Fact: An eroding mountain in the Norwegian town of Geiranger may one day collapse into the fjord below, prompting a tsunami that could wipe out the village. What exactly would that look like? Director Roar Uthaug hazards a guess with his action drama “The Wave.”
You might call it a disaster movie – but let’s not. For American moviegoers that phrase goes hand in hand with outlandish images: obviously computer-generated tornadoes, for instance, a toppled Statue of Liberty, the Rock rappelling out of a helicopter. But “The Wave” has something that similarly themed stateside releases don’t, which is restraint.
Oh, and character development, too. More than half the movie is spent introducing the main players and setting the scene. Those characters are the wiry, dreamy Kristian (Kristoffer Joner) and his level-headed wife, Idun (Ane Dahl Torp), who are about to move to the city with their children, sullen teen Sondre (Jonas Hoff Oftebro) and his towheaded younger sister, Julia (Edith Haagenrud-Sande).
Kristian is relocating to take a new job after years spent working as a geologist keeping an eye on Geiranger’s mountain, searching for clues of a catastrophe. Should that happen, he and his coworkers would sound an alarm to warn citizens that it’s time to flee to higher ground.
On Kristian’s last day of work, computers in the office control room indicate something is amiss. A follow-up trip into one of the mountain’s giant crevasses – OK, so there is some rappelling – paints an even more ominous picture. And yet, Kristian’s boss refuses to make a big fuss, what with tourist season in full swing.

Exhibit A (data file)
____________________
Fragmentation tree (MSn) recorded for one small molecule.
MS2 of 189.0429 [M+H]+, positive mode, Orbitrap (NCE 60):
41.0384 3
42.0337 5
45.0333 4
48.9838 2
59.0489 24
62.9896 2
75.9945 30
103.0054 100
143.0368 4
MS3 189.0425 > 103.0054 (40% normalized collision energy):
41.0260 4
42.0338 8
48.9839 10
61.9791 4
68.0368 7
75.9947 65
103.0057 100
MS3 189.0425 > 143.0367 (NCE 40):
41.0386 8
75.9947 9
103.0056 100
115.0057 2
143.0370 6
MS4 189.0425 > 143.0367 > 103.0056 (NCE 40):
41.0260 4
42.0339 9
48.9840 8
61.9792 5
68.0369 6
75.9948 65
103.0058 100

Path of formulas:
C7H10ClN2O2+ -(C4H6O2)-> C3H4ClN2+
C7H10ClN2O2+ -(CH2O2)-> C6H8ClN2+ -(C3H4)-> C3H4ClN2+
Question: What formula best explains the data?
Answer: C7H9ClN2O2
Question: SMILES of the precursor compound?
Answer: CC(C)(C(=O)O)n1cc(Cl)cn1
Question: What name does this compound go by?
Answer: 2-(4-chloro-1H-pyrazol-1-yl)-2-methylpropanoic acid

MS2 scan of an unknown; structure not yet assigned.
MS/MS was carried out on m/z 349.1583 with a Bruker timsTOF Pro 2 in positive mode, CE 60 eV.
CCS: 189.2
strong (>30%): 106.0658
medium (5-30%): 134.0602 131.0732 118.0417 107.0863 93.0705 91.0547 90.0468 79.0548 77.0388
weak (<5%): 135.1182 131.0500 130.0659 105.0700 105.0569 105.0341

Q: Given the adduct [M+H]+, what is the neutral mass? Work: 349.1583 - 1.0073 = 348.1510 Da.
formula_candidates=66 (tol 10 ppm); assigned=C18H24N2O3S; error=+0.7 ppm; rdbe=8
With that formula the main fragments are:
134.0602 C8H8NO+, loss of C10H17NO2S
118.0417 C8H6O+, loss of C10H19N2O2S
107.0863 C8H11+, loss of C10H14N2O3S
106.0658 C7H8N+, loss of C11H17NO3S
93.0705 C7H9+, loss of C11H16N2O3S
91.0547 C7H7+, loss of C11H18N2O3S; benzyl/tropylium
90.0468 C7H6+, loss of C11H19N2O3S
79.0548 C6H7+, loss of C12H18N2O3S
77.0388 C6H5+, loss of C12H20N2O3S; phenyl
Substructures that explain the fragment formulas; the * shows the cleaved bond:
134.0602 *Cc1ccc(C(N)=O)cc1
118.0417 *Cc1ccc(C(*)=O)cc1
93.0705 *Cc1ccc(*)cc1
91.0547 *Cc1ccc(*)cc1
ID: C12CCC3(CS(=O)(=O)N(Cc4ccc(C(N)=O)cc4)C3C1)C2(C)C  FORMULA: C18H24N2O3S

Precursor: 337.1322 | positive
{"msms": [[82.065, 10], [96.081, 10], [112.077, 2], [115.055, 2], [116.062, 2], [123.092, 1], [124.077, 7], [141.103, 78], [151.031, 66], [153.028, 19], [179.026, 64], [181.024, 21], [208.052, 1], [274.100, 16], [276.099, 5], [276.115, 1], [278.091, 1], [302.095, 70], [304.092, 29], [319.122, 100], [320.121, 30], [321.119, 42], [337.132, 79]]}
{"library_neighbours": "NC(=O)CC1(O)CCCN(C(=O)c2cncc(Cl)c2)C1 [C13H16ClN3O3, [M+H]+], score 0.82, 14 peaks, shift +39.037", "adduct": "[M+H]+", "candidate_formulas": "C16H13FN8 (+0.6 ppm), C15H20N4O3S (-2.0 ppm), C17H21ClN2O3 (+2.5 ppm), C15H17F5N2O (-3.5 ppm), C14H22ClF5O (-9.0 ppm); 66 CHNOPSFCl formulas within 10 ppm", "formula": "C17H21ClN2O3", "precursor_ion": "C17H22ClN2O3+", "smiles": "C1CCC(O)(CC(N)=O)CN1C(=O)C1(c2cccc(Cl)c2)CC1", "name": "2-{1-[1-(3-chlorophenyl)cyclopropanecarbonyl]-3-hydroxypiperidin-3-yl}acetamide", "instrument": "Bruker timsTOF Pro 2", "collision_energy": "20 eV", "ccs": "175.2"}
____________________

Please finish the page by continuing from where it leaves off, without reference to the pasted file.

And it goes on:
“Don’t worry; go pack,” the man tells Kristian. “The mountain is fine.”
From there, the plot is fairly familiar. Once the mountain begins crashing down, Kristian and Idun are on opposite sides of town, each with one of their kids. They know they have 10 minutes to make it into the hills, so the race against the clock begins. It wouldn’t be fair to reveal much more, so let’s just say that the story keeps the suspense sustained for a good long while after the wave has hit.
The special effects are solid, no doubt helped by the dim lighting supplied mainly by car headlights and small blazes during the tsunami’s aftermath. And while some overwrought moments are inevitable, the movie proves to be quite emotional thanks to the smart decision by screenwriters John Kare Raake and Harald Rosenlow-Eeg to keep a tight focus on the family of four.
Usually disaster movies tend to delight in destruction; there’s an almost pornographic feel to all those buildings being leveled and bridges getting washed away. “The Wave” has none of that. The human scale of this story about a very real threat to one Norwegian village makes the movie more tragic and also more chilling.
Two and a half stars. Rated R. Contains strong language and images of widespread death and destruction. In Norwegian with subtitles. 104 minutes.
Ratings Guide: Four stars masterpiece, three stars very good, two stars OK, one star poor, no stars waste of time.